The latest novel from bestselling author Preeti Shenoy is a story about secrets, family and finding oneself.
“There are two kinds of secrets. Some we wear like an invisible cloak, which we don when we need to be shielded from the judging eyes of society, and discard over a few drinks in the company of friends. Others are the kind that weigh you down like a stone. You bury them deep, deep within you. You carry them around for so long that they become an intrinsic part of you, till you no longer see them as burdens. These kinds of secrets you take with you to the grave. Or at least you intend to.”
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Class and Caste
Alka lives in a cramped servant’s room in Mrs Shetty’s luxurious house in Delhi, where her mother is a maid. While Mrs Shetty feels she is doing a favour to Alka by sending her to the same school as her daughter, Alka feels like a kind of “charity project”, and dislikes being paraded around in front of Mrs Shetty’s friends—like a circus monkey who must perform and please its master. As Alka grows older, she studies hard but also begins to notice the differences between herself and her rich classmates. In her teens, she gets invited to a party where a boy misbehaves with her, and she feels humiliated. She is determined to be rich and buy her own house someday.
Where Life Takes You
After completing her Bachelor’s degree, Alka gets selected to a management institute in Bangalore, where she goes filled with hopes and dreams for her new life there. Tragically though, Alka’s mother soon passes away. Ashamed of her social background, Alka decides thereon to keep her past a secret—and tell no one about who she is and where she comes from.
At the institute, Alka befriends Manasi who is dating a boy called Krish. Manasi and Krish invite Alka to join them for a trip to Krish’s coffee plantation in nearby Sakleshpur. There, she meets Krish’s elder brother, Subbu, who had to drop out of school and take charge of the estate when his father passed away. While Subbu feels drawn to Alka, the latter feels a strange connection with Krish—and the feeling seems to be mutual. Alka also finds a way into their mother, Anandi’s, heart. Alka and Krish go on to have a secret relationship without Manasi’s knowledge. In the meantime, Anandi decides to arrange Subbu’s marriage with Alka. When Manasi becomes pregnant with Krish’s baby, Alka agrees to marry Subbu.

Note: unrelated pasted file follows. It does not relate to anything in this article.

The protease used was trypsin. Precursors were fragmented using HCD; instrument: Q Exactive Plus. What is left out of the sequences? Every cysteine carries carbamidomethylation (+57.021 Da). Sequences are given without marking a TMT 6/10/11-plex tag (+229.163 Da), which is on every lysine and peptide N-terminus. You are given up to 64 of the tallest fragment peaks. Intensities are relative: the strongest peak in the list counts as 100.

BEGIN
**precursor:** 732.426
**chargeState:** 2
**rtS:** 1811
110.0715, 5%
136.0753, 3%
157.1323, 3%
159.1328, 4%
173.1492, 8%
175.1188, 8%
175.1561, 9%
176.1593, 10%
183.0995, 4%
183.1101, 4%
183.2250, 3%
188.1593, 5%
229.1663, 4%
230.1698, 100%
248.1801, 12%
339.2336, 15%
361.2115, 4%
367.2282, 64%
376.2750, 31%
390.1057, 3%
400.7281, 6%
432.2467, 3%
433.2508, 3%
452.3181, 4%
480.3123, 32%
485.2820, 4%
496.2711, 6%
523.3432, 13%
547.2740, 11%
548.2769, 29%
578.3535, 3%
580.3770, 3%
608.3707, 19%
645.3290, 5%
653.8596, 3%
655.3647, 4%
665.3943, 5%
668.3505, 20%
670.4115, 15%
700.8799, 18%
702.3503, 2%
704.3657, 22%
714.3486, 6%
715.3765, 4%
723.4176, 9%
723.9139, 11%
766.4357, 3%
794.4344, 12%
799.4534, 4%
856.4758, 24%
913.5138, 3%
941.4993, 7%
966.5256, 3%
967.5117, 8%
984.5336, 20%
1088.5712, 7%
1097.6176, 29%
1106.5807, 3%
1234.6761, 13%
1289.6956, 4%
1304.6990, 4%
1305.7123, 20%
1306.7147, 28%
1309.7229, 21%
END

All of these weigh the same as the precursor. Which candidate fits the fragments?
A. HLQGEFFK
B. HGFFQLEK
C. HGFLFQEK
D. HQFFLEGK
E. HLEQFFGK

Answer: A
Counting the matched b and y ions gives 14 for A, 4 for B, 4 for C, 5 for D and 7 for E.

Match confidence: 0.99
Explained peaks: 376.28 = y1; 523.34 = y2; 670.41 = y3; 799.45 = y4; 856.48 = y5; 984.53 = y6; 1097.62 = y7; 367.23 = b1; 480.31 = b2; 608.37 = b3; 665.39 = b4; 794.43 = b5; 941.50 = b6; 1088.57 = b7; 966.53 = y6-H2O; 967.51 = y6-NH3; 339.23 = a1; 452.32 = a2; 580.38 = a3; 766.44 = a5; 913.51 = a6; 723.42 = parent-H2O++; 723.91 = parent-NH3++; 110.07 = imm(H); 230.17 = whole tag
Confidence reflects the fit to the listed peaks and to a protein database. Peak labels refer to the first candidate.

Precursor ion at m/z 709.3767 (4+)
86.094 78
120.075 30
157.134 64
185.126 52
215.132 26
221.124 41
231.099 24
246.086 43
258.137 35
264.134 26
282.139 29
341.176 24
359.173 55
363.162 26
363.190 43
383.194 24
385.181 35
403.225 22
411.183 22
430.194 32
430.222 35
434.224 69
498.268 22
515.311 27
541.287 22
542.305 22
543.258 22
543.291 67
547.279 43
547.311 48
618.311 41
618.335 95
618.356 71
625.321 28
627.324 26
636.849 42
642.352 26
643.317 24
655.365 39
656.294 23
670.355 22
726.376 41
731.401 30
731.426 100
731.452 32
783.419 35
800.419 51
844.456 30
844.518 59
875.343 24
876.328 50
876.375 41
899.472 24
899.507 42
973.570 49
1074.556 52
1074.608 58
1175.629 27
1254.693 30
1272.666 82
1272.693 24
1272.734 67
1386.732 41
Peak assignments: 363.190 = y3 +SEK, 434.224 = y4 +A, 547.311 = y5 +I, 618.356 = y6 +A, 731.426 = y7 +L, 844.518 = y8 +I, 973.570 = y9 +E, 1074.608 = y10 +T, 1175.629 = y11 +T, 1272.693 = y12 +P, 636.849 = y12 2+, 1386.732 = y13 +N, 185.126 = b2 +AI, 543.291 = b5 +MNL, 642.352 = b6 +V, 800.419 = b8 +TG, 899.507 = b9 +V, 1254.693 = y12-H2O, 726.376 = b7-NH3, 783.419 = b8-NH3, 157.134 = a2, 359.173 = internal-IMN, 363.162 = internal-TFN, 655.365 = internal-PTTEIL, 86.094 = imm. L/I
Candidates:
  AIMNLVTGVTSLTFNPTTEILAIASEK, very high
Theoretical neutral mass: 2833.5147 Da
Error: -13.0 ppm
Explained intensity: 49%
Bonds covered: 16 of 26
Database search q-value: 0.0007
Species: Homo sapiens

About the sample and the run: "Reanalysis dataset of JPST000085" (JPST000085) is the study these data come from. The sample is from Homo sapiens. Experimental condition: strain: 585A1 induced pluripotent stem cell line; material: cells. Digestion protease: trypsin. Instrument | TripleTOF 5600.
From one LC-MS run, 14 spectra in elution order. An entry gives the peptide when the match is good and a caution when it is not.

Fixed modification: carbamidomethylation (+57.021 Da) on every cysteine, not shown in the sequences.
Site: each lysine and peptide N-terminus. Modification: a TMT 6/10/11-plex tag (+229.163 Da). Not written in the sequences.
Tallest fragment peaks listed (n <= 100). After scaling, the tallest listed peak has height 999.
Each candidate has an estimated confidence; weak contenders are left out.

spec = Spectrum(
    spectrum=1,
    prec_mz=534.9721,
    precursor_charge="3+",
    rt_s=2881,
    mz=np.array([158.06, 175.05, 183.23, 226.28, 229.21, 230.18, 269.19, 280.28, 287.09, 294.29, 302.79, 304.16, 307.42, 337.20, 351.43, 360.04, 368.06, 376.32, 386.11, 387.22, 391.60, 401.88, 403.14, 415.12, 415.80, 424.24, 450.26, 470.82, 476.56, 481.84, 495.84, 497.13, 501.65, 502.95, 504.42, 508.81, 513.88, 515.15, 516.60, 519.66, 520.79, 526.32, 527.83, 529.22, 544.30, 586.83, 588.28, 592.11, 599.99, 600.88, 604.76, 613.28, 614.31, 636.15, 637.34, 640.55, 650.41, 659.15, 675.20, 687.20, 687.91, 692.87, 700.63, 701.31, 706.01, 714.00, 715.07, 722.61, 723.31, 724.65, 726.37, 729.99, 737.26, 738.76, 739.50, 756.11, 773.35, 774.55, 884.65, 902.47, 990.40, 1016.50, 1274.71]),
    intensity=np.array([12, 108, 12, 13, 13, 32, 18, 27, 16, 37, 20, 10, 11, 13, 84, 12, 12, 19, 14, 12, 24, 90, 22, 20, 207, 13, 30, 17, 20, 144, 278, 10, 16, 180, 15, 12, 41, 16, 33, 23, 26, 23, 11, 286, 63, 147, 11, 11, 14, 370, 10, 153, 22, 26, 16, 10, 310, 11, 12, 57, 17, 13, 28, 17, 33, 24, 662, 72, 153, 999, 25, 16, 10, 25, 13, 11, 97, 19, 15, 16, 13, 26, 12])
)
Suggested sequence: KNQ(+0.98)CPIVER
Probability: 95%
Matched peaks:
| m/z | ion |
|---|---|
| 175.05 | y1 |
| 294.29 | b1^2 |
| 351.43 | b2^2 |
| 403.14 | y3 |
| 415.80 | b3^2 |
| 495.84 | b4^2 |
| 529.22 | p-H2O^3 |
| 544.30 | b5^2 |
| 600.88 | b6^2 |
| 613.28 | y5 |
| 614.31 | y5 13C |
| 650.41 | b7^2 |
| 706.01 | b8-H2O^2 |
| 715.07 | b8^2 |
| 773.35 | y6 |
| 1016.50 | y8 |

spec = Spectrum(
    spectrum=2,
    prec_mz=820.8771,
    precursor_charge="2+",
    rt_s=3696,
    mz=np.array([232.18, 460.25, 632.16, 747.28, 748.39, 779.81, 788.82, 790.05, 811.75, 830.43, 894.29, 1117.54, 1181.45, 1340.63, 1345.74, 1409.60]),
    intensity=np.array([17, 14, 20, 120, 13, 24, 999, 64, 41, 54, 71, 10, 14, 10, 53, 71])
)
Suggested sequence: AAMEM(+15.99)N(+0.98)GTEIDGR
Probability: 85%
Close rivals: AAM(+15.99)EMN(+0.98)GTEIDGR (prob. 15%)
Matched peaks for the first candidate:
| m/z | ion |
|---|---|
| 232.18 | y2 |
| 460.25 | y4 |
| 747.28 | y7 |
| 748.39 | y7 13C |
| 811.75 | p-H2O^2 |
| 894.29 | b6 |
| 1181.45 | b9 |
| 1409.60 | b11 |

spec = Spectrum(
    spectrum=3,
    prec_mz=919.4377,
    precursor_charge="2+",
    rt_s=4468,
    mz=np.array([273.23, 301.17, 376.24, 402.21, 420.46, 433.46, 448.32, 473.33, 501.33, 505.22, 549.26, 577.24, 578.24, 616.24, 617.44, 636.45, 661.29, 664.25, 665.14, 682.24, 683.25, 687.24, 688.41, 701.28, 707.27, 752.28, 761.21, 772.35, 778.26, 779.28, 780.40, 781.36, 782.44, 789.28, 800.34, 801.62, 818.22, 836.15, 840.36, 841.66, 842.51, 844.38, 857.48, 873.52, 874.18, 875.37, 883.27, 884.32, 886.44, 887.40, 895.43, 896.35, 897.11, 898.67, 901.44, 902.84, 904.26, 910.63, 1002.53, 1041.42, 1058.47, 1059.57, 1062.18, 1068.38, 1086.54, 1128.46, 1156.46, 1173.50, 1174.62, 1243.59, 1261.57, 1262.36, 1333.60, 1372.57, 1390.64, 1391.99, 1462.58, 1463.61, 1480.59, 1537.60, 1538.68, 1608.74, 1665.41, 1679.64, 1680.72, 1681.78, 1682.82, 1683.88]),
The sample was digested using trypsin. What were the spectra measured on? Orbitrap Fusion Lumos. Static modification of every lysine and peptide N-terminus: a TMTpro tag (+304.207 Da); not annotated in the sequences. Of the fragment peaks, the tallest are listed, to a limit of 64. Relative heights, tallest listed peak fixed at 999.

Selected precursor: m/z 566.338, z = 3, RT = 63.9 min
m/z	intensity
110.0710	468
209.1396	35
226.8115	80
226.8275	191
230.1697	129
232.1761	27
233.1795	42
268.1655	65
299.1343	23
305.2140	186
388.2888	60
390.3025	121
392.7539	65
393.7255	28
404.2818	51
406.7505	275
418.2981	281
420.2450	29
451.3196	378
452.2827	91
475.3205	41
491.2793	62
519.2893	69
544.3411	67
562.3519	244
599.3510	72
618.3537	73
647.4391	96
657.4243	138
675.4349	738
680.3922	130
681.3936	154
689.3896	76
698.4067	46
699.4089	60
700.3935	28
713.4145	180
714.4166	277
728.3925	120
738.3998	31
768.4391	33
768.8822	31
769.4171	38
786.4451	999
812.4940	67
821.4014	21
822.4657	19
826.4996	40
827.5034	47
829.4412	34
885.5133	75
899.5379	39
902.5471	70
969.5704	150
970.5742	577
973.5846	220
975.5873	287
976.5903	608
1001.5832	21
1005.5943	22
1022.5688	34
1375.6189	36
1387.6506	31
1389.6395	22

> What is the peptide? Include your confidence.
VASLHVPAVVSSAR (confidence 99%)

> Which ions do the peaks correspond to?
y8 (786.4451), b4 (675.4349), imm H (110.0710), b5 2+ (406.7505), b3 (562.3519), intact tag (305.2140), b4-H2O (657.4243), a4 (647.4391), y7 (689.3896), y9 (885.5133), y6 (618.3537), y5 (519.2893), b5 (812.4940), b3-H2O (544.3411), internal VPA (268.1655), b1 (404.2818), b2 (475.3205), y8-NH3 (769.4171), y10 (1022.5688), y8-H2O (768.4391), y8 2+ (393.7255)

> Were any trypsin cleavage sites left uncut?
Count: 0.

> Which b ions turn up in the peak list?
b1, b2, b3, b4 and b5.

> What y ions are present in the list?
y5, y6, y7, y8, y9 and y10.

Many years later, the other big secret of Alka’s past—her origins—becomes known—something that she had hidden from everyone until now, and she is forced to confront her true identity again. The end of the story has her revisiting her past and righting all the wrongs in order to make peace with her present.
Coffee Estate Backdrop
A major part of the book is set against a coffee estate spread over four hundred acres in Karnataka’s Sakleshpur, complete with rich descriptions of its dense greenery, waterfalls, pepper vines, thick Nilgiri champa bushes, tall silver oak trees, and sounds of bird songs, cicadas and crickets.
“What was still fresh for her, was this glorious sight that stretched out before her. This magnificent, spectacular scene that she never got tired of—the deep green mountain peaks tiptoeing to kiss the cobalt-blue clouds. Every single day the sky changed. It was sometimes a deep purple, sometimes orange; at times a wispy white and, on a day like today, it was the brightest and loveliest blue.”
Preeti Shenoy also describes in vivid detail, the blossoming of the coffee flowers as well as variations between the Arabica and Robusta varieties.
The story of A Place Called Home, though a bit convoluted, has several twists and turns. The end of the story is a kind of “homecoming” for Alka, making sense of all the little bits and pieces of her life so far. She finds a letter her mother left behind, asking her to be a strong and fearless fighter. It gives her the wisdom and courage to go back and fight for what is rightfully hers. Further, Preeti Shenoy has a very simple, to-the-point writing style, making the book a rather quick and easy read.
“We’re the choices we make. We have to face the consequences of our actions.”